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New York Pipeline Mechanical v. Sabema Plumbing & Heating Co.

May 24, 2011


The opinion of the court was delivered by: Chesler, District Judge



This matter comes before the Court upon the motion to quash service and vacate default judgment pursuant to Federal Rule of Civil Procedure 60(b) filed by Defendant Sabema Plumbing & Heating Co., Inc. ("Defendant") [docket item # 13]. Plaintiff New York Pipeline Mechanical Contractors, LLC ("Plaintiff") has opposed the motion. The Court has considered the papers filed by the parties and rules on the written submissions and without oral argument, pursuant to Federal Rule of Civil Procedure 78. For the reasons that follow, the Court will grant Defendant's motion in its entirety and will grant Plaintiff 60 days to properly serve Defendant pursuant to Federal Rule of Civil Procedure 4.


This action arises out of a dispute over two checks totaling $188,000 that Plaintiff delivered to Defendant on February 13, 2007. According to the Complaint, Defendant came to Plaintiff in order to secure an interest-free loan of $188,000, which Plaintiff authorized with the understanding that Defendant would repay the loan in its entirety by February 13, 2008 ("maturity date"). Nearly two years after the maturity date elapsed and without any repayment of the loan made, Plaintiff filed the instant action on January 25, 2010, asserting claims of money lent, conversion, and money had and received.

Plaintiff states that on February 19, 2010, it served Defendant with the Summons and Complaint by leaving copies with Mr. Joseph Castoro, who Plaintiff listed as Defendant's "general agent" in its affidavit of service. Defendant did not file an Answer to the Complaint. Subsequently, on May 19, 2010, the Court granted Plaintiff's motion for default judgment and entered a Final Judgment against Defendant in the amount of $188,350. On February 14, 2011, Defendants filed the instant motion to quash service and vacate default judgment.


Defendant argues that Plaintiff's failure to serve it with the Summons and Complaint in this matter in compliance with the service requirements of Federal Rule of Civil Procedure 4(h)(1) renders the default judgment entered against it void for lack of personal jurisdiction. On this basis, they ask that the Court quash service and vacate the default judgment, pursuant to Federal Rule of Civil Procedure 60(b)(4).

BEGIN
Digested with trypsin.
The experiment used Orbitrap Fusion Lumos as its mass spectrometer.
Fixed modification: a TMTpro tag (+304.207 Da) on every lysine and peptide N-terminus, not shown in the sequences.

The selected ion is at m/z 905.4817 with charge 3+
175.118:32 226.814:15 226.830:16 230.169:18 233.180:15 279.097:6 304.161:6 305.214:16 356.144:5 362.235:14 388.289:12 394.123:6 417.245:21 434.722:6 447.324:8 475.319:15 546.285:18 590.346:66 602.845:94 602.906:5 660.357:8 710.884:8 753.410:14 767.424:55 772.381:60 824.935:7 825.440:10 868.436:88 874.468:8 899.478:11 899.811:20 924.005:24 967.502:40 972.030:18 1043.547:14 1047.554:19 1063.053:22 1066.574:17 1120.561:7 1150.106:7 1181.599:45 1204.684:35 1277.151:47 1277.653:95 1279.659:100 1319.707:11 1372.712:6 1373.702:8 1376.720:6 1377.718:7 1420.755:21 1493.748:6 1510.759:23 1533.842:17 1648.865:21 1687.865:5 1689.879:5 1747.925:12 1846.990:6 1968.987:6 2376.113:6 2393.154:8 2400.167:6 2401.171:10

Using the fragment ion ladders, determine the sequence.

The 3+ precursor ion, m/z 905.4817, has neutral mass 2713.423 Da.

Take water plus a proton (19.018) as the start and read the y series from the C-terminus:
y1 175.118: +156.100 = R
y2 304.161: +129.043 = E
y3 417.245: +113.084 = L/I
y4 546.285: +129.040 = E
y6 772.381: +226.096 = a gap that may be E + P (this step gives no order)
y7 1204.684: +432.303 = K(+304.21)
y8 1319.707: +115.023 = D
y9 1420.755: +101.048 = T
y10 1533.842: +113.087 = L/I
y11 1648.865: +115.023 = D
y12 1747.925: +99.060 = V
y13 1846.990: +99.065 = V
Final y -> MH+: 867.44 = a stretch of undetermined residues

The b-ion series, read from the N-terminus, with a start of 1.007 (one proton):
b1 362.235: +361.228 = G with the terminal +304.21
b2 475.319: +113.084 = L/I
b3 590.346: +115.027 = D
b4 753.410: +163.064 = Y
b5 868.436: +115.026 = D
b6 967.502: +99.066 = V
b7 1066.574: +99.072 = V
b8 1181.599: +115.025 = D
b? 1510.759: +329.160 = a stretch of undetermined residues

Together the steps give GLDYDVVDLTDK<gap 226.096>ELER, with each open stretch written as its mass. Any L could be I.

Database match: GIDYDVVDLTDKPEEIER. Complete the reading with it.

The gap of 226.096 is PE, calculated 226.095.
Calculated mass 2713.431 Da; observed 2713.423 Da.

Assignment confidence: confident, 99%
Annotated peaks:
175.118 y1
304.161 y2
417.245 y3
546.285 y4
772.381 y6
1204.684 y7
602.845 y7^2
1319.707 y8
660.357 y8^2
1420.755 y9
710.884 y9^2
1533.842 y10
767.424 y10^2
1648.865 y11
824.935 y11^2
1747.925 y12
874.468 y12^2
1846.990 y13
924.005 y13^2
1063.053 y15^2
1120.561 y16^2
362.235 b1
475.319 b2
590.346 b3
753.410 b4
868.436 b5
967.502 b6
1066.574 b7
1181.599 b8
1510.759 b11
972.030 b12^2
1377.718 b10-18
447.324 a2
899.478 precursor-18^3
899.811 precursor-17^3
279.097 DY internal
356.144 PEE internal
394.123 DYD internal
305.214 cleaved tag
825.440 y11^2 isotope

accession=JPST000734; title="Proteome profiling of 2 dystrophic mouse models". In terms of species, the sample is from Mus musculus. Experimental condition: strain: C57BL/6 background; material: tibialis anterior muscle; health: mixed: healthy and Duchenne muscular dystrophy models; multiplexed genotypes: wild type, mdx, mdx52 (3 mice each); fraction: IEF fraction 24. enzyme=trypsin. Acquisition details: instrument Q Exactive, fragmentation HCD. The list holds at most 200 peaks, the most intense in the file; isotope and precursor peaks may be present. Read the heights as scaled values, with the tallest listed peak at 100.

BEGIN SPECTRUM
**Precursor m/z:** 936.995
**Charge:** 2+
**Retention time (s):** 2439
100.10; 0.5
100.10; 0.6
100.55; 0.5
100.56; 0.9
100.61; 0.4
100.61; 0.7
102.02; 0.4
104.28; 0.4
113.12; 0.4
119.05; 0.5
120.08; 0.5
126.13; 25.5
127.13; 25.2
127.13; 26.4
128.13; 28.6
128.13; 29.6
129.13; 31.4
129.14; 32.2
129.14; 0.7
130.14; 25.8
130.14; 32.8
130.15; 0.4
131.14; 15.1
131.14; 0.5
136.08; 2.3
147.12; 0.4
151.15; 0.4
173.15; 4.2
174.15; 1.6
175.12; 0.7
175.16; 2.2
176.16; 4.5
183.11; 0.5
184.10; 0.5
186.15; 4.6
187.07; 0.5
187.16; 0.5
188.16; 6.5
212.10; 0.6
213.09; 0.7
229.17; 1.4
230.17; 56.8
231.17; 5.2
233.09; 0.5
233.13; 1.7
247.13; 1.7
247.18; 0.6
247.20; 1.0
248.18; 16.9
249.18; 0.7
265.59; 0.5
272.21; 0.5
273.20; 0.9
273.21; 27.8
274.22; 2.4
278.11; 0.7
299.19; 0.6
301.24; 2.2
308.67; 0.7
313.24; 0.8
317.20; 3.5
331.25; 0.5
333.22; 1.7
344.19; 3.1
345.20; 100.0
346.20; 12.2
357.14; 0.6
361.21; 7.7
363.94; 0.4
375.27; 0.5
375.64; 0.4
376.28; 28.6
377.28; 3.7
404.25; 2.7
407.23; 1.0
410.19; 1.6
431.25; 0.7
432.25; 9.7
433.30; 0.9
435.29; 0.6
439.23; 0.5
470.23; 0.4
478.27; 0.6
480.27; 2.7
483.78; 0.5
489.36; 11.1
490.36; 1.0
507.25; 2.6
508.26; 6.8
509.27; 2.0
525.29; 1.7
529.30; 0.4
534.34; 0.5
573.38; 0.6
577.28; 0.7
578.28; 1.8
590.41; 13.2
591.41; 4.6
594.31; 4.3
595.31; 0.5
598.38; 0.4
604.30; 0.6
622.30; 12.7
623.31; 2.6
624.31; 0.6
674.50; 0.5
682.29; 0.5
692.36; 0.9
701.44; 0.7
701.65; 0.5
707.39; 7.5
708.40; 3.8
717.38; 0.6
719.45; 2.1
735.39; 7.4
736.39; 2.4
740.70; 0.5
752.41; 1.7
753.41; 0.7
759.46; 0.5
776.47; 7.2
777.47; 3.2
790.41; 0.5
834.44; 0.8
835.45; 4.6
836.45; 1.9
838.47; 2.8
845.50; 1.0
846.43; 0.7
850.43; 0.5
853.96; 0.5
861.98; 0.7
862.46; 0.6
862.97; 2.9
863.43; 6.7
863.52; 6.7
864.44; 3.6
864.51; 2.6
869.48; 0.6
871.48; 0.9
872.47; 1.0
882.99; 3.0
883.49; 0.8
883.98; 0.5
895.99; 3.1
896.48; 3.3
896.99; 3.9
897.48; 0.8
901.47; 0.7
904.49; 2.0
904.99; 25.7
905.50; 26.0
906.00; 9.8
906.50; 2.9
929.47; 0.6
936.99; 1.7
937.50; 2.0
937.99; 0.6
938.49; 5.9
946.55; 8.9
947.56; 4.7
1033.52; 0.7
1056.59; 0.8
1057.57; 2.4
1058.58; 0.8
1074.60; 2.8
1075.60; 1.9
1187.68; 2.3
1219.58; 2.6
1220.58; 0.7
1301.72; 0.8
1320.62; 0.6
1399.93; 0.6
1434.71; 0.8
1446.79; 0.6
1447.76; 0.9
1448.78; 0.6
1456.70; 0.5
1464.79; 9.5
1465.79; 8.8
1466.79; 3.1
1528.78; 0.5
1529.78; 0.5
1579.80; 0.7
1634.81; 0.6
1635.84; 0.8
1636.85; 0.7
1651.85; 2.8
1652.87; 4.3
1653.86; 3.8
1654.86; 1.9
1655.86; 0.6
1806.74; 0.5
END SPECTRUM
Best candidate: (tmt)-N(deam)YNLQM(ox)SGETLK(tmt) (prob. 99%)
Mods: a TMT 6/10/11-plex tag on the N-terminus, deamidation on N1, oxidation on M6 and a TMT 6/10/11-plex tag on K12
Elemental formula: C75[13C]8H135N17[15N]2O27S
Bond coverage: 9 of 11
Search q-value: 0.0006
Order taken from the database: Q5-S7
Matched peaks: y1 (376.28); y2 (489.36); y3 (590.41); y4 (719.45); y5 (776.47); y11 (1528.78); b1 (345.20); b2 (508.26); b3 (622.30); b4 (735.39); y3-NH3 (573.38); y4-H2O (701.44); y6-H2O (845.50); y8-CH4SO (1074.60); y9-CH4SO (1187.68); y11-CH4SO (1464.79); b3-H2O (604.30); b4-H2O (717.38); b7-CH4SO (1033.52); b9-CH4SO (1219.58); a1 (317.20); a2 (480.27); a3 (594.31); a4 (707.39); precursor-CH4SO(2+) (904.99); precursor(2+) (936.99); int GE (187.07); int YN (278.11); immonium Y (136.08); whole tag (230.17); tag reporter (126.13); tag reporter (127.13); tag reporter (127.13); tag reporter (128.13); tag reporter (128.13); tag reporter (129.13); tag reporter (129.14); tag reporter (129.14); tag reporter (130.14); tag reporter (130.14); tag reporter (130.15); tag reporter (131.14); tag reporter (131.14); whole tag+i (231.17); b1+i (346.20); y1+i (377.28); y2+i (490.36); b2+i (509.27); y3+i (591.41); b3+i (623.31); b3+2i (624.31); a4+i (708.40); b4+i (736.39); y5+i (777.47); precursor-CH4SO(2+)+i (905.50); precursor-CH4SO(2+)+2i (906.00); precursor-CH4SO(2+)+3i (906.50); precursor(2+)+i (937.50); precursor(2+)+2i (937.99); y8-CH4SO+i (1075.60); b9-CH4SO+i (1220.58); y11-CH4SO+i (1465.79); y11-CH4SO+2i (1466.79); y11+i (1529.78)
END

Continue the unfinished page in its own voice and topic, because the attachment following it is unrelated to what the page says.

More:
Rule 4(h)(1) governs service of process upon corporations and associations. In relevant part, it provides that service shall be effected "by delivering a copy of the summons and of the complaint to an officer, a managing or general agent, or to any other agent authorized by appointment or by law to receive service of process and, if the statute so requires, by also mailing a copy to the defendant." Alternatively, by incorporation of Rule 4(e)(1), the rule also provides that service may be effected by following the process prescribed by "the law of the state in which the district court is located, or in which service is effected," which in this case is New Jersey. New Jersey State Court Rule 4:4-4(a)(6) provides, in pertinent part, that a corporation can be served by delivering a summons and complaint to "any officer, director, trustee or managing or general agent, or any person authorized by appointment or by law to receive service of process on behalf of the corporation, or on a person at the registered office of the corporation in charge thereof . . ."

Proper service of process is an indispensable prerequisite to personal jurisdiction over a party. Lampe v. Xouth, Inc., 952 F.2d 697, 700-01 (3d Cir. 1991). It is by virtue of proper and effective service that the court obtains jurisdiction. Id. Even technical flaws in service are fatal to the attachment of personal jurisdiction over a party. Grand Entm't Group, Ltd. v. Star Media Sales, Inc., 988 F.2d 476, 492 (3d Cir. 1993). The Third Circuit Court of Appeals has summarized the law on this point as follows: